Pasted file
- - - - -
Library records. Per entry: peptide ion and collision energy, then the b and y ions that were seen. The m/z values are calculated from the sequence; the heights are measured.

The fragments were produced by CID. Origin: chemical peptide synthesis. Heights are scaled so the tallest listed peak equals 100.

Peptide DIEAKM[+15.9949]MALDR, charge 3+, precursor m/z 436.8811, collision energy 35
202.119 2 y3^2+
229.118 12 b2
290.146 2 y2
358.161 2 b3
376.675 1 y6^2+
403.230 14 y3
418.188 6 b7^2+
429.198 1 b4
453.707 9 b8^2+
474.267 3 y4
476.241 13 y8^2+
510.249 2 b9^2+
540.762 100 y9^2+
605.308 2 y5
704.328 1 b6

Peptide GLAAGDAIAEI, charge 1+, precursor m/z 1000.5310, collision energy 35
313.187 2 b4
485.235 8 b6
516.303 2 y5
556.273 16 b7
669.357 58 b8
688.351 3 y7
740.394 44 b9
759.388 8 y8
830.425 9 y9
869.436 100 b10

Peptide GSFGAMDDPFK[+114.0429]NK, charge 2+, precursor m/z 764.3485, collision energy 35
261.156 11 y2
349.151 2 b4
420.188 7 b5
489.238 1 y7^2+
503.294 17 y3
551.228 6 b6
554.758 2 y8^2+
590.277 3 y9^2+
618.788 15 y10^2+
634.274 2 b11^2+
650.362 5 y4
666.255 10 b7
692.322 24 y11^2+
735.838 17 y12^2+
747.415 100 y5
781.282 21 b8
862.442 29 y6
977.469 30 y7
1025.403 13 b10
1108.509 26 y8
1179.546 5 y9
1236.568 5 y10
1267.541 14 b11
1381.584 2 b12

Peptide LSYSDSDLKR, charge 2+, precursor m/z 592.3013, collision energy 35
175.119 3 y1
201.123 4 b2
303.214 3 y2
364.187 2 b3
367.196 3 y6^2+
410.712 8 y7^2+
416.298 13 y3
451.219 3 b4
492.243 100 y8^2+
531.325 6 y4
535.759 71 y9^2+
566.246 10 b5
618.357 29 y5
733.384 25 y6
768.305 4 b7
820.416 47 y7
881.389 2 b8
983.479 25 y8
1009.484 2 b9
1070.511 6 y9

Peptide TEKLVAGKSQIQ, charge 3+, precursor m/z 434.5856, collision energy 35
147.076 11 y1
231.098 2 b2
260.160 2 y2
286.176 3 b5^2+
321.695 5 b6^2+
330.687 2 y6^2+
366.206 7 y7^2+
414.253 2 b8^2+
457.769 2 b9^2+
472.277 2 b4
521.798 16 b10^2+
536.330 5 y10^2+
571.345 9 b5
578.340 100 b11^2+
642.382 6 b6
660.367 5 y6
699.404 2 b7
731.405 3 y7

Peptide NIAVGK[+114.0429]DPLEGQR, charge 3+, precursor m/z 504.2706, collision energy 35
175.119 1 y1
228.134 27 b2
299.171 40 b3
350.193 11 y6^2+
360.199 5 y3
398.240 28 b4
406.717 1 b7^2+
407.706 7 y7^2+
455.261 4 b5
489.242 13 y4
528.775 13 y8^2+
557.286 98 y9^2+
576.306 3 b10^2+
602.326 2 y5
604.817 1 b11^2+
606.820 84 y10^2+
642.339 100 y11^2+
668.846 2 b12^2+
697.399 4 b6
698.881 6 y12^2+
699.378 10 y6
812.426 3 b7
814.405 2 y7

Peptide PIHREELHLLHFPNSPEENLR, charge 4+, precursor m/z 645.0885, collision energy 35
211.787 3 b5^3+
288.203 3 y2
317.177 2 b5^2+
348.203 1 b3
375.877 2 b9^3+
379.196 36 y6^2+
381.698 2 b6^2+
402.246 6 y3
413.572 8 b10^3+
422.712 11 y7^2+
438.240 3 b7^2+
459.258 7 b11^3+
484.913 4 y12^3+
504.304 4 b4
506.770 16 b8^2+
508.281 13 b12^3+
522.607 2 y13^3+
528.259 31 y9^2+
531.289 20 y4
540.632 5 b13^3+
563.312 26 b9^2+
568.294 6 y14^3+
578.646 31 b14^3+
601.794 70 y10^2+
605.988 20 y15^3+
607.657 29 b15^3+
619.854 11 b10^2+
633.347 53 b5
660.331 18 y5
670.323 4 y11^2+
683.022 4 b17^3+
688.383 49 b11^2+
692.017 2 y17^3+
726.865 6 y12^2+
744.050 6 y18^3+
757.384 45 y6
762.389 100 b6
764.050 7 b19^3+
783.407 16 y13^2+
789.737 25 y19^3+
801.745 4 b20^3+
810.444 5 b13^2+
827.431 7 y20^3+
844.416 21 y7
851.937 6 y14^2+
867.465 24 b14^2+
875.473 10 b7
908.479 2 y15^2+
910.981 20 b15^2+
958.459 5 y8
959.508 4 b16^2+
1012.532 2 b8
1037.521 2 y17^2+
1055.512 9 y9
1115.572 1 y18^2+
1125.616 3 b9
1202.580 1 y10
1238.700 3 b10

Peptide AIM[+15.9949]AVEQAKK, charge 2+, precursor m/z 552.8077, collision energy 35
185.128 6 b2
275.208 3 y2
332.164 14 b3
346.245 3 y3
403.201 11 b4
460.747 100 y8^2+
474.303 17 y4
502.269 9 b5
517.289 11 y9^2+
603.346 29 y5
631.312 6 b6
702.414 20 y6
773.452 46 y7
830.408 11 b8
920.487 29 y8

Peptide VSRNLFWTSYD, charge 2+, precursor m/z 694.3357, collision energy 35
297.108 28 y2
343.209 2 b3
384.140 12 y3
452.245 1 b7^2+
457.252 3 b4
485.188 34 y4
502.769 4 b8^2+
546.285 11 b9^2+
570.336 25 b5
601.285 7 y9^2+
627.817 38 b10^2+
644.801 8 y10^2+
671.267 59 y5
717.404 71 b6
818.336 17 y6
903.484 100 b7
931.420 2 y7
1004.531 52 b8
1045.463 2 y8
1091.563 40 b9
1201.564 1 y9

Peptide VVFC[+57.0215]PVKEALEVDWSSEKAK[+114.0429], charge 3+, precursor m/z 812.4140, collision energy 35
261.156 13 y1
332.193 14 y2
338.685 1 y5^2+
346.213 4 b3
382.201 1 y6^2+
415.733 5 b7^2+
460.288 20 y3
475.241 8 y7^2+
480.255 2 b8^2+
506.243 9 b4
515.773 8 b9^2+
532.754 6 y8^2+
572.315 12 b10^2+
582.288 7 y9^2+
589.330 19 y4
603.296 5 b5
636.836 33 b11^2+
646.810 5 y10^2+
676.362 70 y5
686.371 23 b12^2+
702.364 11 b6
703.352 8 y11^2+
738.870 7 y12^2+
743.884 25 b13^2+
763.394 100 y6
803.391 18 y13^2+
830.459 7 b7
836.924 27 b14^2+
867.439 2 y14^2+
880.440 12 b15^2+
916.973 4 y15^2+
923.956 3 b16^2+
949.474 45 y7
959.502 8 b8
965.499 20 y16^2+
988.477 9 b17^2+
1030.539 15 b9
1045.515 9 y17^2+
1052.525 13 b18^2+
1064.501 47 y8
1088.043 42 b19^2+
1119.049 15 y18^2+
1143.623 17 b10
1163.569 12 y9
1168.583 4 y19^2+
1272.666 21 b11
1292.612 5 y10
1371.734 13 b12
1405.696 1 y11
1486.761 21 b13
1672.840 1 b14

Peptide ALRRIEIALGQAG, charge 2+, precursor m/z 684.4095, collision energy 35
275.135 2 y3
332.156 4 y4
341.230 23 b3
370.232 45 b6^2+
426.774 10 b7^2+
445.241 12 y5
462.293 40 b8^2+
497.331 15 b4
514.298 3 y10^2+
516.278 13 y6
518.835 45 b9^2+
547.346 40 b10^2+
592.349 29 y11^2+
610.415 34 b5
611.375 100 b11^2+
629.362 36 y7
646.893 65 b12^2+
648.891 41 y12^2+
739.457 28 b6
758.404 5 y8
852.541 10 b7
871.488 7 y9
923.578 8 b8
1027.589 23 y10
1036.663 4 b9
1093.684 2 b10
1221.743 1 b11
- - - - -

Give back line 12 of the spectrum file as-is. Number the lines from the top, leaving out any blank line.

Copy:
453.707 9 b8^2+